Some CSIS courses at Grossmont College are equivalent to Cuyamaca CIS courses. See the chart of Equivalent Classes at Grossmont and Cuyamaca Colleges for details.
|CIS 105||Introduction To Computing||Introductory small computing course for those desiring beginning computer knowledge and skills. Includes an overview of a typical personal computer system including input and output devices, the processor, and storage devices. Also includes hands-on experience with a computer and popular application software. Emphasis on those skills and knowledge needed to use and maintain a home or small business computer.|
|CIS 110||Principles Of Information Systems||An introductory course in information technology with emphasis on business and business related applications. Concepts include computer organization, data processing systems, decision support systems, systems analysis and design. The laboratory component consists of hands-on problem solving using software applications including spreadsheets and databases.|
|CIS 120||Computer Maintenance And A+ Certification||Preparation for the A+ Certification exam, an industry-sponsored test that establishes a benchmark level of knowledge and competence expected of computer service technicians in entry-level positions. A+ Certification also serves as the foundation for computer service professionals who are pursuing other valuable industry certifications such as the Cisco Certified Networking Associate (CCNA), Network+, and Microsoft Certified Professional (MCP). Students will gain a comprehensive knowledge base in computer hardware, DOS and Windows operating systems, networking basics, printers, and customer service. Hands-on labs using the latest computer components and operating systems provide an opportunity for students to enhance their skills in assembling, disassembling, servicing, troubleshooting, and upgrading advanced computer and networking systems.|
|CIS 121||Network Cabling Systems||This course introduces students to the basic concepts of network cabling systems. It focuses on network cabling design, installation, testing, certification and troubleshooting. Students will develop knowledge and skills in installing and testing voice and data cable connectors and jacks, horizontal links and channels, pulling and terminating cables, cable system certification, telecommunications room design, and patch panel installation. The laboratory component allows students to verify concepts introduced in class and to develop the knowledge and skills required to build, test, operate and maintain the physical aspects of voice, video and data networks.|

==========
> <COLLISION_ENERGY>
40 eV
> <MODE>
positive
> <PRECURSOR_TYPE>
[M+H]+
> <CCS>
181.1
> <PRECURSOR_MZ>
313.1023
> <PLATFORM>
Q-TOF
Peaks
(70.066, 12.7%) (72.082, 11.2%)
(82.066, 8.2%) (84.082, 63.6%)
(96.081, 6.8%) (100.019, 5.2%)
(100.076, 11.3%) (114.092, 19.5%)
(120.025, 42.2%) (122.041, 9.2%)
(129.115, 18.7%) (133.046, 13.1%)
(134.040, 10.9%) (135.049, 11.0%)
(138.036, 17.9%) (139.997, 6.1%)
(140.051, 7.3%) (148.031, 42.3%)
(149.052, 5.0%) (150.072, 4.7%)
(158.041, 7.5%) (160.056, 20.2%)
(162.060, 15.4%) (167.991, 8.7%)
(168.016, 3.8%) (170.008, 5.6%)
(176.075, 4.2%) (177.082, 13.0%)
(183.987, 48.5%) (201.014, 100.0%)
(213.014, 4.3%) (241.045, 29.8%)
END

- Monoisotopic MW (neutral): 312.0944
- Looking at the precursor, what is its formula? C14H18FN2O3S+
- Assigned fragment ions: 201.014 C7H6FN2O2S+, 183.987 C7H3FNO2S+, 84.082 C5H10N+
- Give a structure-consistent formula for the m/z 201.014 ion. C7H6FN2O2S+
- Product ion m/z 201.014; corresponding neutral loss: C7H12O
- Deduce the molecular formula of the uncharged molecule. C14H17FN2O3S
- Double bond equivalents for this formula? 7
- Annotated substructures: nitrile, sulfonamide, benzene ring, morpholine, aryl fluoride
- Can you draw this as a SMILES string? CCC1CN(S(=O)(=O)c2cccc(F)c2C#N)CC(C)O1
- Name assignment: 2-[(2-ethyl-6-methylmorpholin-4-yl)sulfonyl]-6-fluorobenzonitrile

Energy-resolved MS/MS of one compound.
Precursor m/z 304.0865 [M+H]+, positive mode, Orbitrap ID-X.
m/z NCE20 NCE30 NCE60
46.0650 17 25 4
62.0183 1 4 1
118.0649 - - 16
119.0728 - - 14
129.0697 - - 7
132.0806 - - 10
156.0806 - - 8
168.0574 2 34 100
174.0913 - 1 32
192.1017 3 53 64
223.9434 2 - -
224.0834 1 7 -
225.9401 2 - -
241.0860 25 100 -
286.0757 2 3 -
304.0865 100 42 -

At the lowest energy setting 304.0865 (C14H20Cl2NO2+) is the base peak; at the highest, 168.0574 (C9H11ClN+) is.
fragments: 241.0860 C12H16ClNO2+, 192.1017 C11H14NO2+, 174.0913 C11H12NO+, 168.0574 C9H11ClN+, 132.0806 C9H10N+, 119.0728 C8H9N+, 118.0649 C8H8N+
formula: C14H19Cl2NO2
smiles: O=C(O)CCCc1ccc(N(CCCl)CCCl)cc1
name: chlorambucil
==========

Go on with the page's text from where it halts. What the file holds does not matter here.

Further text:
|CIS 125||Network+ Certification||Practical course intended for those interested in learning computer networking with an emphasis on earning the Computing Technology Industry Association's certification Network+, a foundation-level, vendor-neutral international industry credential that validates the knowledge of networking professionals. Earning this certification demonstrates that a candidate can describe the features and functions of networking components, and possesses the knowledge and skills needed to install, configure and troubleshoot basic networking hardware, protocols and services. It also indicates technical ability in the areas of media and topologies, protocols and standards, network implementation, and network support. Throughout the course, theory will be demonstrated and practiced in laboratory exercises. Lectures, laboratories and practical assignments will emphasize skills needed to work effectively in the networking environment and to earn the Network+ certification.|